By Justin Frewen, Global Crisis News
Today Haiti is most commonly known for being the poorest country in the ‘western’ hemisphere and a land wracked by destitution and despair. This picture has only been reinforced by the horrific consequences of the January 12th earthquake, 15 kms south-west of Port-au-Prince. While the media networks are falling over themselves to relay stories of its dreadful consequences – although it is still a distant second to the blanket coverage of the Lillis murder trial – the reporting has been conspicuous by the general absence of any attempt at in-depth analysis as to why the earthquake had such lethal consequences.
Despite the many human stories of personal tragedies and losses, how (or how not) international relief efforts are assisting the people of Haiti and reports on ‘insecurity’ in the country and the deployment of US forces and EU police to establish order, we are left uninformed as to the context within which this earthquake took place. To understand this it is necessary to look at the history of Haiti. While this piece will only touch very briefly on certain key episodes, there are some books recommended at the end for those who are interested in getting a better understanding of the real reasons for Haiti’s current crisis.
As a starting point it has to be emphasised that the current overwhelming degradation and poverty suffered by the people of Haiti is particularly poignant, given Haiti’s proud inception to nationhood. Haiti has the proud claim of being the first republic led by people of African descent as well as being the second oldest country in the Americas after the US.
Between 1791 and 1804 the Haitian Revolution, predominantly comprised of slaves, fought and successfully overcame the forces of French, British and Spanish colonial empires. This was the first successful slave rebellion ever and was a particularly bitter struggle with little quarter given on either side. However, in the 200 years since then Haiti has sadly seen the abject failure to build on this globally momentous achievement. While the finger has been pointed at Haitians themselves with respect to their ‘willingness’ to accept and submit to dictators, such as the infamous Papa and Baby Docs, the real cause of their unwelcome status as the poorest nation in the ‘western hemisphere’ must assuredly be attributed to the continuous disruption and intrusion in their national affairs by foreign powers.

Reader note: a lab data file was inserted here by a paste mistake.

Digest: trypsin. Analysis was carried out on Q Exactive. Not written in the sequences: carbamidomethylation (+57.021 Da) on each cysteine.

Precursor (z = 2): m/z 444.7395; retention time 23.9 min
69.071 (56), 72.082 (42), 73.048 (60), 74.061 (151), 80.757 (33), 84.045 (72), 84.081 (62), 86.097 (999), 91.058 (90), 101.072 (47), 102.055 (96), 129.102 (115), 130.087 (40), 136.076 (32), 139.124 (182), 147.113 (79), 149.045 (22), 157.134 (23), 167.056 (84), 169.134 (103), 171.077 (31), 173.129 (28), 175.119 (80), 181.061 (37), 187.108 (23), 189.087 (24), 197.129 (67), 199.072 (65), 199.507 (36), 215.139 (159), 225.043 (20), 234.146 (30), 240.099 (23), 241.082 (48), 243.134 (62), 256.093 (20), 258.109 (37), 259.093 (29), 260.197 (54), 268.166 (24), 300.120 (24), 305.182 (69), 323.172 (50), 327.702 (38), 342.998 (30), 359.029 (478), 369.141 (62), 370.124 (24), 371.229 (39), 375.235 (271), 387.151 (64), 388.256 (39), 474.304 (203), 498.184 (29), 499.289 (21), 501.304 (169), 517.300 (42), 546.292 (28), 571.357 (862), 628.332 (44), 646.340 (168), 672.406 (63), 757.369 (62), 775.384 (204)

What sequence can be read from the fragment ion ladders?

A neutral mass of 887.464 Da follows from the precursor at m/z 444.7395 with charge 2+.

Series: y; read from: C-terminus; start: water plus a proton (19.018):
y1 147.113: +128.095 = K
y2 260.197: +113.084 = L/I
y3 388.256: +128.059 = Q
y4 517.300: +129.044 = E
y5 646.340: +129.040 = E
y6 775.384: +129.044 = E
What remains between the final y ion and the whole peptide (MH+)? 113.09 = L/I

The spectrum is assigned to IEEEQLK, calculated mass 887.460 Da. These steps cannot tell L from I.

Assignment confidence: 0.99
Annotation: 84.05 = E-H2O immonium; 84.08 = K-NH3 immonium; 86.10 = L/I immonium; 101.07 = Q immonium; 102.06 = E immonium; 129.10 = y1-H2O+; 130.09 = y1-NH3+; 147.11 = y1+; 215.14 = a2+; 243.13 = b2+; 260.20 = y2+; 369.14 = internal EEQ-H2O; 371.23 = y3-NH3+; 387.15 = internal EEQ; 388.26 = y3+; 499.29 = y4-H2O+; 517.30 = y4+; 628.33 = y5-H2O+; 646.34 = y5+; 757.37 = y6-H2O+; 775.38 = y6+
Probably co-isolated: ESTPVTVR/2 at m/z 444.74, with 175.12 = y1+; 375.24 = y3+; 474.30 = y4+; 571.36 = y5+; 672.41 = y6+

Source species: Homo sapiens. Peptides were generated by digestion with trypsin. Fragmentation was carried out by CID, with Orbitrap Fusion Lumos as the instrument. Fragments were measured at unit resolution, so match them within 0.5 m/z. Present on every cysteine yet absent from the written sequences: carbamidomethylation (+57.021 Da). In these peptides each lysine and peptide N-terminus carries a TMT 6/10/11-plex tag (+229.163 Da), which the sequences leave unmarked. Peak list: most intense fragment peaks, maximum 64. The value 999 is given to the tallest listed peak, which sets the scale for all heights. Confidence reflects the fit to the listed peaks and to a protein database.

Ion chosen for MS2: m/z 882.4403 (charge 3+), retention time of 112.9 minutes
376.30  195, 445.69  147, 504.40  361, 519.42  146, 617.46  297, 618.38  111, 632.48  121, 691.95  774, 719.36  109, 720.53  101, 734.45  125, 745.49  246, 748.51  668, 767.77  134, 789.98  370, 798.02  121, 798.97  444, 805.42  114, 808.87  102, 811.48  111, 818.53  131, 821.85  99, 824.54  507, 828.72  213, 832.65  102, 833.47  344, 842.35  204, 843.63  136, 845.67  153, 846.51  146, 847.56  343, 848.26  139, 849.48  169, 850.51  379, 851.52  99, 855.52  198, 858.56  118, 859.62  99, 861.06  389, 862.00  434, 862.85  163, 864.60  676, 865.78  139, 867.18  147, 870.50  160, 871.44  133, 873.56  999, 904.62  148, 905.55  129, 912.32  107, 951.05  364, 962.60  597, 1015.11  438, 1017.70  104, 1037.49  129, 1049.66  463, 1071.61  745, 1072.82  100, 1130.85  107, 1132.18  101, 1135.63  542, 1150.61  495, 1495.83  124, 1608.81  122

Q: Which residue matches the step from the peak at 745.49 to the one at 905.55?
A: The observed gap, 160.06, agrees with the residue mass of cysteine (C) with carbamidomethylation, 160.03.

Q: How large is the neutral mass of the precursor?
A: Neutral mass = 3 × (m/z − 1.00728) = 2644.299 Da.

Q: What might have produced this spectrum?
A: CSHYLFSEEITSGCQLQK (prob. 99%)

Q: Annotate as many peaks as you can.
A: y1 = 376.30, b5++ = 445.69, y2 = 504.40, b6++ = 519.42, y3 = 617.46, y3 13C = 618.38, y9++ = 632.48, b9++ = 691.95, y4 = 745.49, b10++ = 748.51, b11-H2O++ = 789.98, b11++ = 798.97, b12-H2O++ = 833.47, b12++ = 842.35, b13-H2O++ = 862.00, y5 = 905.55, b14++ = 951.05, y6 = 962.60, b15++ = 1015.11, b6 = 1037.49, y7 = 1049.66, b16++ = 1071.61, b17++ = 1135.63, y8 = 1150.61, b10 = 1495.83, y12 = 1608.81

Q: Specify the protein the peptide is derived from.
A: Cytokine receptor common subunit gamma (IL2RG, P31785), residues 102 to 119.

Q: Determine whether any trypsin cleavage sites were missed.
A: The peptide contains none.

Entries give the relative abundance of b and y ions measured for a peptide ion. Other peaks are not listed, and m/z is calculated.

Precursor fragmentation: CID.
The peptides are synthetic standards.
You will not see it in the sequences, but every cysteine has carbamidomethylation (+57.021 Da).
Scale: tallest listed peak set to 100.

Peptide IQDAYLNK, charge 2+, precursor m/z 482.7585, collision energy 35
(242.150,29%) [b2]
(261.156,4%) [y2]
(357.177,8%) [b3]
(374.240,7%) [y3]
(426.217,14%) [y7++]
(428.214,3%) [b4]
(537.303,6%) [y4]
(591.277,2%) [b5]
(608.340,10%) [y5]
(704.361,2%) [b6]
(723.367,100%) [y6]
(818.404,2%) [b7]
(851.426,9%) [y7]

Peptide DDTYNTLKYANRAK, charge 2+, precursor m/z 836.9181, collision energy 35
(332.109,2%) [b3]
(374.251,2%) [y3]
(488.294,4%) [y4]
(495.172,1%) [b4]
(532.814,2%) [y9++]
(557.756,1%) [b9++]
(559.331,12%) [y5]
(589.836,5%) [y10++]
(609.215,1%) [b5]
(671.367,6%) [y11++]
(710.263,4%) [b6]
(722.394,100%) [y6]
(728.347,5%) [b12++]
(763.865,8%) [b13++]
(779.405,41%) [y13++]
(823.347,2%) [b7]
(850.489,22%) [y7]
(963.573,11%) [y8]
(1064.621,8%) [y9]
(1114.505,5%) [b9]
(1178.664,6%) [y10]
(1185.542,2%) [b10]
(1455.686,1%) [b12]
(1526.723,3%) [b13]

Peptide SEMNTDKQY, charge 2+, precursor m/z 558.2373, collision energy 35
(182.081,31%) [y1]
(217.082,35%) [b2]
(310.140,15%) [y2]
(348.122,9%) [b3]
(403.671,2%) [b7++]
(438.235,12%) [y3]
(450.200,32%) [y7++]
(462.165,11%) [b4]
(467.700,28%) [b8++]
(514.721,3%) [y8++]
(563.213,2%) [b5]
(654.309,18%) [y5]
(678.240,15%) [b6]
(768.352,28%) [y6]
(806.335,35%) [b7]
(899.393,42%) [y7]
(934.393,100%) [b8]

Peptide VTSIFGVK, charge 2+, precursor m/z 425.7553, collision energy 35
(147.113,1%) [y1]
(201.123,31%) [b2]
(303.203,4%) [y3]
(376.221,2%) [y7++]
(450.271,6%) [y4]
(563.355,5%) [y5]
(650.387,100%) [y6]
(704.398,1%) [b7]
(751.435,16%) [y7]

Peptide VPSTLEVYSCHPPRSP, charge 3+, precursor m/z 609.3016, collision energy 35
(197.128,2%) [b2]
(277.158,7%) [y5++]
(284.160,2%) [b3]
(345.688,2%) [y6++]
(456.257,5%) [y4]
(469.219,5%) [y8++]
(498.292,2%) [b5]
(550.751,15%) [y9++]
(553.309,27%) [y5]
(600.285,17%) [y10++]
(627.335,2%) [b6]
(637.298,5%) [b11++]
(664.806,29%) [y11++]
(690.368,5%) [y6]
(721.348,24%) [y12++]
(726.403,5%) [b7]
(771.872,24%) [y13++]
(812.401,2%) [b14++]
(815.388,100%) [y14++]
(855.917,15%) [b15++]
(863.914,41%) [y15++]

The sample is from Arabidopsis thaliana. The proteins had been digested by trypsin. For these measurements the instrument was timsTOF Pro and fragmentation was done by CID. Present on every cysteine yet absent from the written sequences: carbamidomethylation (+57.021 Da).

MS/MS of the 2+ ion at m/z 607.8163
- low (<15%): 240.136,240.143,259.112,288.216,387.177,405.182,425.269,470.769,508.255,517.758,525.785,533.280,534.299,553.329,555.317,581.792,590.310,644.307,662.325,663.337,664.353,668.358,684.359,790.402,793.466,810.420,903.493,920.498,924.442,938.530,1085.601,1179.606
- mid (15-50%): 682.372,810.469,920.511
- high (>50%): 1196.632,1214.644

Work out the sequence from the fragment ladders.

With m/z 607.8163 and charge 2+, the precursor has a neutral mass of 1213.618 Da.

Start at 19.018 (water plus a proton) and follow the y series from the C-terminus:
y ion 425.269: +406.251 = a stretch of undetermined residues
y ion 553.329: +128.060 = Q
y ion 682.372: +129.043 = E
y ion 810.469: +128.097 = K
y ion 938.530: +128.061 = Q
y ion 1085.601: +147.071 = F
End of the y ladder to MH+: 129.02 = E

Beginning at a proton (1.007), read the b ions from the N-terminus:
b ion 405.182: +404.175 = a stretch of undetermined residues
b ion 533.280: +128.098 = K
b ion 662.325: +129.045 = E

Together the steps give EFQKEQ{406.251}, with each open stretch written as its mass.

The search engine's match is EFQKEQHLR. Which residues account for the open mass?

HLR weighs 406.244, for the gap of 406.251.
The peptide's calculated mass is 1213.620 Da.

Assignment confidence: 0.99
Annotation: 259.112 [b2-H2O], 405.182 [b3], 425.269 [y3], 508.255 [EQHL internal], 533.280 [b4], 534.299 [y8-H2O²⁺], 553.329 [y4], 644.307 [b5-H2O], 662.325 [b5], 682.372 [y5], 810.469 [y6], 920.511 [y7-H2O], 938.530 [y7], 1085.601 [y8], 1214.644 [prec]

As Yves Engler writes:
Unfortunately, Haiti’s history also demonstrates how fluidly Europe (and North America) moved from formal colonialism to neo-imperialism. Technically “independent” for more than two centuries, outsiders have long shaped the country’s affairs. Through isolation, economic asphyxiation, debt dependence, gunboat diplomacy, occupation, foreign supported dictatorships, structural adjustment programs and “democracy promotion” (2009)
A particular thorn in the side of Haiti’s development revolves around the issue of its international debt obligations. The plague of ‘debt’ dates right back to 1825 when France, backed by its warships, demanded that Haiti compensate the French loss of its slave colony. In order to be recognised by France as a ‘sovereign republic’, Haiti had to pay 150 million francs, a sum comparable to France’s annual budget and equivalent to €15 billion in current monetary terms. In other words, the newly liberated slaves of Haiti were obliged to somehow scrape this vast sum together in order to assume their rightful place in the international community.
A century ago in 1910, the country’s only commercial bank and national treasury, the Banque National d’Haïti was purchased by the US State Department-National City Bank of New York (Citibank). As a result, Haiti’s national debt now became the US consortium’s debt. This led to President Woodrow Wilson deciding in 1915 to dispatch US troops to occupy Haiti in order to protect its investment. US soldiers remained in Haiti for just under 20 years up until 1934, during which time 40% of Haiti’s GDP was appropriated and transferred to US bankers. Despite the troop withdrawal from Haiti in 1934, overall control of Haiti’s finances remained with the US until 1947.
Today the very lifeblood of Haiti continues to flow to international banks and creditors. Its current international debt stems largely from the despotic rule of the Duvaliers. In 1957, Doctor François Duvalier triumphed at the polls in a democratic election. However, upon obtaining the reins of power, he had no hesitation in establishing himself as an autocratic ruler, relying on force and terror to remain in power until his death in 1971. In the pursuit of this goal he was firmly supported by the US. Although it should be noted that in the early 1960s, the US tired of Papa Doc and in 1963 even suspended diplomatic relations with Haiti for a period.
During Papa Doc’s reign, some 30,000 Haitians were killed for opposing his rule. The Haitian killing fields were predominantly the work of the ton ton macouts – officially known as the Volontaires de la Sécurité Nationale or VSN – who were primarily comprised of rural dwellers. By 1962, within five years of his electoral victory, Duvalier’s ton ton macoute were a larger organisation than the military and had also effectively usurped their authority.